Water quality paramount for yield and health

Cows have a large daily consumption of water, with an individual animal capable of drinking up to 20 litres in just one minute spent at the trough. High yielders giving 50 litres of milk could drink up to 150 litres of water a day in hot weather.

Such statistics may not be at the forefront of every farmer’s mind, but at a time when the dietary needs of the modern dairy cow are meticulously monitored, it seems their water requirements – in terms of cleanliness and accessibility – are being overlooked.

That’s the opinion of Dairy Co extension officer Richard Davies, who says many large troughs used to supply water to dairy cows contain water that is often “putrid, unpalatable and unhealthy”.

“Big herds have big troughs with the intention of providing plenty of water. But unless the trough is being cleaned out at least every few days, there will be a build-up of bacteria that thrives on the feed and silage left when a cow drinks,” he says.

Research has shown cows are sensitive to poor-quality water. When their water supply isn’t fresh or carries a poor flavour or smell, intakes will be reduced. A recent Swedish trial showed a 40% reduction in water intake could cause a 25% decrease in milk production.

Vets and nutritionists warn contaminated water can cause a range of health problems, and even when cows make a voluntary reduction in the amount of water they drink there’s an immediate and adverse impact on yield.

Liz Russell, of Greenlands Nutrition, says cows shouldn’t be allowed to drink water that contains coliform bacteria at anything above the level of 10 per 100ml.

“The only way to ensure that’s not happening is to maintain a strict hygiene routine for all drinking troughs and get water analysed annually. This should test for the presence of coliforms, pH levels, nitrate and nitrites, and the total bacteria profile.”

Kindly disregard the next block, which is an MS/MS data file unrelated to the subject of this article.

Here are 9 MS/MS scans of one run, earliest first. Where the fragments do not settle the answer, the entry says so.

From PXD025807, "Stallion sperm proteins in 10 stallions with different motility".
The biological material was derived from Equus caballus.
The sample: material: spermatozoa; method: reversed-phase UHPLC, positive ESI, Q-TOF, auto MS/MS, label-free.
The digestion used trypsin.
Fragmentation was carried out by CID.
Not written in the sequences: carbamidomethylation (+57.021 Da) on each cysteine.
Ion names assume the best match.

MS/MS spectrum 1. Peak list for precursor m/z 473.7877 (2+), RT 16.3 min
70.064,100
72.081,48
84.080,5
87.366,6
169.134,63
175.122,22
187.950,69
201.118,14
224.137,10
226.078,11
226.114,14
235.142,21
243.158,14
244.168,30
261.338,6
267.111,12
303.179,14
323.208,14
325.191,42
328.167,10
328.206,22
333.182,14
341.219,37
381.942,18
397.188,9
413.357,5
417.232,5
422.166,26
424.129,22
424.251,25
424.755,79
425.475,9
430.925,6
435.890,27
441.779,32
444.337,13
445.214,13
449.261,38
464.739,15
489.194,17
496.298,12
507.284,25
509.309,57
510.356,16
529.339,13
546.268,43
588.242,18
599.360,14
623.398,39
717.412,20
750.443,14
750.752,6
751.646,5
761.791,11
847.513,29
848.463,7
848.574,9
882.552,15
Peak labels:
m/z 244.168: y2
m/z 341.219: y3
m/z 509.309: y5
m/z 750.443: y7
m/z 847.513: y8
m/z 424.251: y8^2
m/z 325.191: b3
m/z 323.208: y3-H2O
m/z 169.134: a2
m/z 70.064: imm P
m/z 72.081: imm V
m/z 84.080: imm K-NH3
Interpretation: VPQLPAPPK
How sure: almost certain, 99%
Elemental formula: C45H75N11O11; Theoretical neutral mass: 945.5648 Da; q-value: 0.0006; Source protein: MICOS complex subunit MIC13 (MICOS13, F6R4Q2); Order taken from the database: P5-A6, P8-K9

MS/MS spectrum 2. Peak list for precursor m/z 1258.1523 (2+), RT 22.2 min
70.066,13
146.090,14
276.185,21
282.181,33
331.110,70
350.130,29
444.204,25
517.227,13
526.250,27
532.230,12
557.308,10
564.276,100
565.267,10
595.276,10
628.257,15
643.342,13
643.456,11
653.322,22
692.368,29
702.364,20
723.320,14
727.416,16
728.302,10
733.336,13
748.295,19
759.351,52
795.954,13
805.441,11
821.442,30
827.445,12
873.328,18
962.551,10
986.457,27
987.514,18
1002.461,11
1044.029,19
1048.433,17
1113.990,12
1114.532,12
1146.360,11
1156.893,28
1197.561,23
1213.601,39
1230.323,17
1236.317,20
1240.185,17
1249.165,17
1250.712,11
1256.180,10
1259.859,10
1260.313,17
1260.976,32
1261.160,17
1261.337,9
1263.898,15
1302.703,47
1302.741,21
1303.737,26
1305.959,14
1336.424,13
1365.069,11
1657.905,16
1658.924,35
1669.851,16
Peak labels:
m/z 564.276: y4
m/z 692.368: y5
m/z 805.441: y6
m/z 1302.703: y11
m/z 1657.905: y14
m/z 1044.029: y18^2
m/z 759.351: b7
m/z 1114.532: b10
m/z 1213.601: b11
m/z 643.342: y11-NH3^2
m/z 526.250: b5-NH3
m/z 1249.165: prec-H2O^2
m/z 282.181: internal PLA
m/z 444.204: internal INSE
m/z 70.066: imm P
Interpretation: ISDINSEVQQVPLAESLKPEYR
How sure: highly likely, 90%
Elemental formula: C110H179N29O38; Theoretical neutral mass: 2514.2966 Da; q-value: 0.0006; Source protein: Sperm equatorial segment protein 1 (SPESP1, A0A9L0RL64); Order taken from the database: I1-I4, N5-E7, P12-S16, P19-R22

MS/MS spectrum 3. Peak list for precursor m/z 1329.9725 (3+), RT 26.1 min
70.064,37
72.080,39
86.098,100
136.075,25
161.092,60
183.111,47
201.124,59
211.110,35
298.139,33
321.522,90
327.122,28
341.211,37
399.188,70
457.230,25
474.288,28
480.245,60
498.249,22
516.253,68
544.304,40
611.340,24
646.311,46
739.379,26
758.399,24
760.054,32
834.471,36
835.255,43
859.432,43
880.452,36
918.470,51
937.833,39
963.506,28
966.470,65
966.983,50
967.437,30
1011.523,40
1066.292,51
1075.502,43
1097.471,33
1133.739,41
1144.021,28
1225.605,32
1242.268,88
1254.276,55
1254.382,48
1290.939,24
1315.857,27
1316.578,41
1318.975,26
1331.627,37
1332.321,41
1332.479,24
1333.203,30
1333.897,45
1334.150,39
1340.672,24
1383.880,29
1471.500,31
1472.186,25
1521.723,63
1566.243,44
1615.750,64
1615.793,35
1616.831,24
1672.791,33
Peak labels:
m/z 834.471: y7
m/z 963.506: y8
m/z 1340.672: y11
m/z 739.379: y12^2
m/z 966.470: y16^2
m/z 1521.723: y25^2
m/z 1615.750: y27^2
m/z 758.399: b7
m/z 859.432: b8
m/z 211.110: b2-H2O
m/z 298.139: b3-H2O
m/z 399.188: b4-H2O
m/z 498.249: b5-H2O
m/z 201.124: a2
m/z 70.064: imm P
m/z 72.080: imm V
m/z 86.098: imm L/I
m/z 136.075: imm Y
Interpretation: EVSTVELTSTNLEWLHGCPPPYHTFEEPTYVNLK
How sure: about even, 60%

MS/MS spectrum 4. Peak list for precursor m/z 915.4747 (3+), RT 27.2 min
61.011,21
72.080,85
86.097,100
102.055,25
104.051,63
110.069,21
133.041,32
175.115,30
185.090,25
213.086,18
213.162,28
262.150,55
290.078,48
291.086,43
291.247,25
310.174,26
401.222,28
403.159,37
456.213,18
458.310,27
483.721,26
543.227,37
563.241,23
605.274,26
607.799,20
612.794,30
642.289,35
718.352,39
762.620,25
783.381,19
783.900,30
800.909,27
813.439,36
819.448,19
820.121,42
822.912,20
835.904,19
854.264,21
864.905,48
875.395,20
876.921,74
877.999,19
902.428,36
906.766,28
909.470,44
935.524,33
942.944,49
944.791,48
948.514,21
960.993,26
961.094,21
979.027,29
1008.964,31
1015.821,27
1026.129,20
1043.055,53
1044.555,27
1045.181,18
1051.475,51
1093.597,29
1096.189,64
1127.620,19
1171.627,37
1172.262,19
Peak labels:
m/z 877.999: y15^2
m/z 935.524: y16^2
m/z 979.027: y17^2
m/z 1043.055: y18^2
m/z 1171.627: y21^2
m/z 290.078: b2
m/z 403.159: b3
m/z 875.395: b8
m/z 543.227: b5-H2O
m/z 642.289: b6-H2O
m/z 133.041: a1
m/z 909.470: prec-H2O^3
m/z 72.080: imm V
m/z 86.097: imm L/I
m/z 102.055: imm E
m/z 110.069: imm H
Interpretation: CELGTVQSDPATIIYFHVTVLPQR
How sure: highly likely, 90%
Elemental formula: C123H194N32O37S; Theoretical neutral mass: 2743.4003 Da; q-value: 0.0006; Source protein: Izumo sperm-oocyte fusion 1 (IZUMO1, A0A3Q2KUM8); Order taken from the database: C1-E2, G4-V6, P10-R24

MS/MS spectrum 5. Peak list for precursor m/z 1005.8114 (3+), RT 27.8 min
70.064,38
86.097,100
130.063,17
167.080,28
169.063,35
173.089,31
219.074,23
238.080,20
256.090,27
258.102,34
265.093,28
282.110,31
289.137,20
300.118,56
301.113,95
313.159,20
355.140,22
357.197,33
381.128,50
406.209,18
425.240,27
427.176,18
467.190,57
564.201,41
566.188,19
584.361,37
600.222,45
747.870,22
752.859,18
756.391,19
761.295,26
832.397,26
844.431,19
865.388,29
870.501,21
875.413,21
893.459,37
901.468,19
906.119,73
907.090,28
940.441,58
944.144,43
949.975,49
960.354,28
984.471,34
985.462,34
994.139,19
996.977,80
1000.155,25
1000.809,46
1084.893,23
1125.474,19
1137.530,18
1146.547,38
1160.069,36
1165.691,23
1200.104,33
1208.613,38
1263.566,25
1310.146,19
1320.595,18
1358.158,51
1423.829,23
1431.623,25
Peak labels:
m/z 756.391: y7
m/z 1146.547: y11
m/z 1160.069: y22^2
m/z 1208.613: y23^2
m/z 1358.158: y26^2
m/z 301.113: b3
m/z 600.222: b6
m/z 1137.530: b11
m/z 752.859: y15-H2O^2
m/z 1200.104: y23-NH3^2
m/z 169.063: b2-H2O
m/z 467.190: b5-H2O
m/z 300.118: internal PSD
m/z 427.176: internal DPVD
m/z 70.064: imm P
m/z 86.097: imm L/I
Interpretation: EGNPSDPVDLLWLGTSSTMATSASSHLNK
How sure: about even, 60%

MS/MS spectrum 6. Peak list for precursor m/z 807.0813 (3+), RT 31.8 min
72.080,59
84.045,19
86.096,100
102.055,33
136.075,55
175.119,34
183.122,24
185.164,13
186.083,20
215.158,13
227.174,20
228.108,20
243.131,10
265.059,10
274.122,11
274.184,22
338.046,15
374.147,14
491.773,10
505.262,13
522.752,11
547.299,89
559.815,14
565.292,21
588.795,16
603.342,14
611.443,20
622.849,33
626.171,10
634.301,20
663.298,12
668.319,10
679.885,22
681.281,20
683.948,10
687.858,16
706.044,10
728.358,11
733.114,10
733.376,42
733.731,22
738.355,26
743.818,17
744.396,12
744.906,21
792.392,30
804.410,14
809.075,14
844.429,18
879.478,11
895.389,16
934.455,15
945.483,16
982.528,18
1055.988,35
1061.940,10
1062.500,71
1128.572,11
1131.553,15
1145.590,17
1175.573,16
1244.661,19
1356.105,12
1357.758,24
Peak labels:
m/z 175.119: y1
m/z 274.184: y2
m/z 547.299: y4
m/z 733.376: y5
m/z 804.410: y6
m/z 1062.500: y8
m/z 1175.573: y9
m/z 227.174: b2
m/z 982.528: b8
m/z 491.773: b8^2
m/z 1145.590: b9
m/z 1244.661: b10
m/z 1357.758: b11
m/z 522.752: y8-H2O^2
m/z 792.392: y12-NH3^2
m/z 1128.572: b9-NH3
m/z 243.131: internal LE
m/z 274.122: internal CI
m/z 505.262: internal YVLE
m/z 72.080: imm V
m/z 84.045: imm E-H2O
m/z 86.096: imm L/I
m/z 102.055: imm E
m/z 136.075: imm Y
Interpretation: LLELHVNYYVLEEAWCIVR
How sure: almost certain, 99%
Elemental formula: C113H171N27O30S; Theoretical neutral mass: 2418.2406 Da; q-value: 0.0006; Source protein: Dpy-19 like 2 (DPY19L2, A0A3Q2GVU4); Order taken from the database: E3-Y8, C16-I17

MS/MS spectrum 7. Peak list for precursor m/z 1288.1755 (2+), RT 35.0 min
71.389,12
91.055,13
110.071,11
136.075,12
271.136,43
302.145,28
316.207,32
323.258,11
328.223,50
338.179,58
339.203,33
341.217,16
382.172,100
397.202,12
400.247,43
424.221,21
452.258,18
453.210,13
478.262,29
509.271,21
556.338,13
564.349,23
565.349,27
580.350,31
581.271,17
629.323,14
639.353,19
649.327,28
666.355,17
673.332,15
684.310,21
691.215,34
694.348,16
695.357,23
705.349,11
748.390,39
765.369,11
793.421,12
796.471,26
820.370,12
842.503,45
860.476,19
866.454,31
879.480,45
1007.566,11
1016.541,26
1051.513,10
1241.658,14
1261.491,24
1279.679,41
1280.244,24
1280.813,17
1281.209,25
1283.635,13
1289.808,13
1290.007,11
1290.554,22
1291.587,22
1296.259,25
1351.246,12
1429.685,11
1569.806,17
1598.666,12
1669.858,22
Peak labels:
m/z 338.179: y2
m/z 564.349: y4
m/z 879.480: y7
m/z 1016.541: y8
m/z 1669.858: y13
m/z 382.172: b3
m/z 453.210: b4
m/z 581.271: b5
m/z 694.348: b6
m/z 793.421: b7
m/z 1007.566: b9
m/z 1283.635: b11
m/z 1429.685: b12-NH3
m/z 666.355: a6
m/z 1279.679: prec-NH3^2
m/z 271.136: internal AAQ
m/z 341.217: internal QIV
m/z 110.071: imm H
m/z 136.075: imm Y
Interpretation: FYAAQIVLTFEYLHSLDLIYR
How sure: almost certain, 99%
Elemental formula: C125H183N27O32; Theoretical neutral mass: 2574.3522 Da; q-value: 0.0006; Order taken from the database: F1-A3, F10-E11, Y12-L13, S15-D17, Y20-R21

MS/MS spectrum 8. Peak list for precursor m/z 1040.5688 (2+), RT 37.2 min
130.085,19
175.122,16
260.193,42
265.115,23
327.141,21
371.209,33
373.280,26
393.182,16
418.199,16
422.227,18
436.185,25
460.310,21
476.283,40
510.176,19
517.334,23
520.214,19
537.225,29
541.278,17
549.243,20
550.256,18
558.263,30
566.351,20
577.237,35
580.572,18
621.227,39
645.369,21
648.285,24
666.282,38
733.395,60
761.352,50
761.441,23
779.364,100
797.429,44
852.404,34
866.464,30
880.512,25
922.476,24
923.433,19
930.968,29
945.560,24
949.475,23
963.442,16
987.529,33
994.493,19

Water containing high levels of sulphate and magnesium can cause diarrhoea and upset a cow’s absorption rate of trace elements such as selenium, vitamin E and copper. High levels of iron can also trigger an increased need for dietary copper, while acidic water – with a pH of less than 5.5 – can be linked to acidosis problems.

DeLaval’s Bob Ellis says water troughs should be scrubbed every other day – or at least once a week – with diluted chlorine solution.

“Cows drinking contaminated water – where the contamination is caused through poor hygiene – are at risk from infection from the water, but are equally likely to stop drinking altogether.” This is a situation that impacts on cow health and causes an immediate reduction in yield.

While it’s easier to notice if cows aren’t eating, it’s not quite as obvious when they aren’t drinking. Low water intakes can often be spotted by lack of urine and a much firmer dung. This may also be a symptom of dehydration from disease or fever, says Mr Ellis, who recommends when water is being drawn from a bore-hole it should be tested at least twice a year or even more frequently.

Providing clean water for cows at grass is equally important, and yet the assumption the outside environment is less likely to contaminate water than when cows are housed can lead to standards being relaxed.

“It’s important to be vigilant about the cleanliness of outside troughs. As herd numbers increase it’s essential adequate drinking trough space is available. Trough space that allows 10-15% of the herd to drink at the same time should be provided. Any jostling or competition at the trough can lead to water becoming more easily contaminated.

“Troughs for cows at grass should be totally emptied, scrubbed and refilled with fresh water regularly. Ideally, the area around the trough should be concreted to make cleaning easier and reduce the risk of a build up of bacterial growth close to the water supply,” says Mr Ellis.

Vet Jonathan Statham, of Bishopton Veterinary Group, says it’s important to monitor water quality and access very closely. “There are specific pathogens in unclean water that can be harmful to cows and also some that can be passed to humans. Johne’s disease can also be spread through water.

“Where farms are using bore-hole water there can be issues with palatability, so it must be carefully monitored. There can also be high iron or sulphur present, which can act as binders for other trace elements.”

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